Thirdly, because testing is not effective, what we heard also is that the
value of these initiatives isn’t being realized, in a nutshell, let alone that
we have yet to complete all these mandates on time, on budget. Also ensuring
that the quality of work, when it’s done, whatever those mandates are — how do
we ensure that whatever the work is does not impact the industry negatively? We
heard a lot around provider cash flow issues as a result of 5010.

That gets back to the issue of quality assurance testing. This sounds like a
broad, broad concept, a very simple concept. But they are very difficult to
implement. How do you do end-to-end testing?

That’s kind of the backdrop, what I heard. What Justine and Walter tried to
tee up a little bit maybe I can summarize a little bit better — in a different
way, not better, excuse me.

Maybe three things we can consider. Yes, we do have to take care of ACA,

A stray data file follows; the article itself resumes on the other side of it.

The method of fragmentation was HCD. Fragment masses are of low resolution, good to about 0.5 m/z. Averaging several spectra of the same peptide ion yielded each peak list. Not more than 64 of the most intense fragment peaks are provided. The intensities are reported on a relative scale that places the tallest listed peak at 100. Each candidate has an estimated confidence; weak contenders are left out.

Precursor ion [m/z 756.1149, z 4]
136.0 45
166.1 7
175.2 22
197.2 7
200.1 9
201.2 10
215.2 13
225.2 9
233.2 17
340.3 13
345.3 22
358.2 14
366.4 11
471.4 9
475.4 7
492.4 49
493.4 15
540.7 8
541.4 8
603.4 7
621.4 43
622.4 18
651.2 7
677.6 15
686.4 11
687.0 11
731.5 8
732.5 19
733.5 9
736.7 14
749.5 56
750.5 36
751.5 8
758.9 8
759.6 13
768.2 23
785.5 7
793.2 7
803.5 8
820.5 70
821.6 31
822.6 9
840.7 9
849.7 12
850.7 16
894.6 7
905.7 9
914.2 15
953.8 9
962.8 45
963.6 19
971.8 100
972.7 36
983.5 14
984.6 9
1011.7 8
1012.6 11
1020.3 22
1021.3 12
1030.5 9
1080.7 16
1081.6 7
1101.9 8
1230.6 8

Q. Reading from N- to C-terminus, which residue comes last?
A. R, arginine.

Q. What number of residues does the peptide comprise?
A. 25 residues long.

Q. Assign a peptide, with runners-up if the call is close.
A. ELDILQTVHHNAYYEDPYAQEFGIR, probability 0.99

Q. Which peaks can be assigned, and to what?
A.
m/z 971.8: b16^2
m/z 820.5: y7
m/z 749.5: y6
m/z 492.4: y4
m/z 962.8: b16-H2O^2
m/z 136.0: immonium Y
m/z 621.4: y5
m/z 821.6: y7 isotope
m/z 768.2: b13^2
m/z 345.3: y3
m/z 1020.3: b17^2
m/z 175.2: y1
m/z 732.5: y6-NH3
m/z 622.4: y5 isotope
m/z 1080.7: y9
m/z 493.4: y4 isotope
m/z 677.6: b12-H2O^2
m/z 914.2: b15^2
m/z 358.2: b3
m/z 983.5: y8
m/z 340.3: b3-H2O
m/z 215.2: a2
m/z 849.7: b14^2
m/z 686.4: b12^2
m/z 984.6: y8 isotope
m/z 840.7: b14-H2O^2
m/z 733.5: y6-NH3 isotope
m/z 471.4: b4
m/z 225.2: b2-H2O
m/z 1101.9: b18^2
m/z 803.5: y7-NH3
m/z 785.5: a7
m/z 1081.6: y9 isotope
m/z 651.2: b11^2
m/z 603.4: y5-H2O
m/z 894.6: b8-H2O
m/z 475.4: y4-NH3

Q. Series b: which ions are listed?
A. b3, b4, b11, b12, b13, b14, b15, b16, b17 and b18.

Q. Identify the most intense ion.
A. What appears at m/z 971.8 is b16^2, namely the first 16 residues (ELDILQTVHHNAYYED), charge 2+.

what ACA is asking us to do. But the second point is, how do we also consider
all these changes — and “convergence” is a good word, because they
are converging. If you think about the major issues and opportunities around
delivery models and payment innovation, payment reform — we heard about ACO,
we heard about bundled payment, and so forth. That’s an opportunity, as well as
a challenge.

If you think about quality measures — we heard what Paul and the team
talked about — if you think about the transparency initiative — how do
consumers consume health care, and how do they select quality providers and
plans and so forth?

So delivery model, quality measures, transparency  – these are bigger,
bigger goals of the industry. I didn’t mean to be exhaustive, listing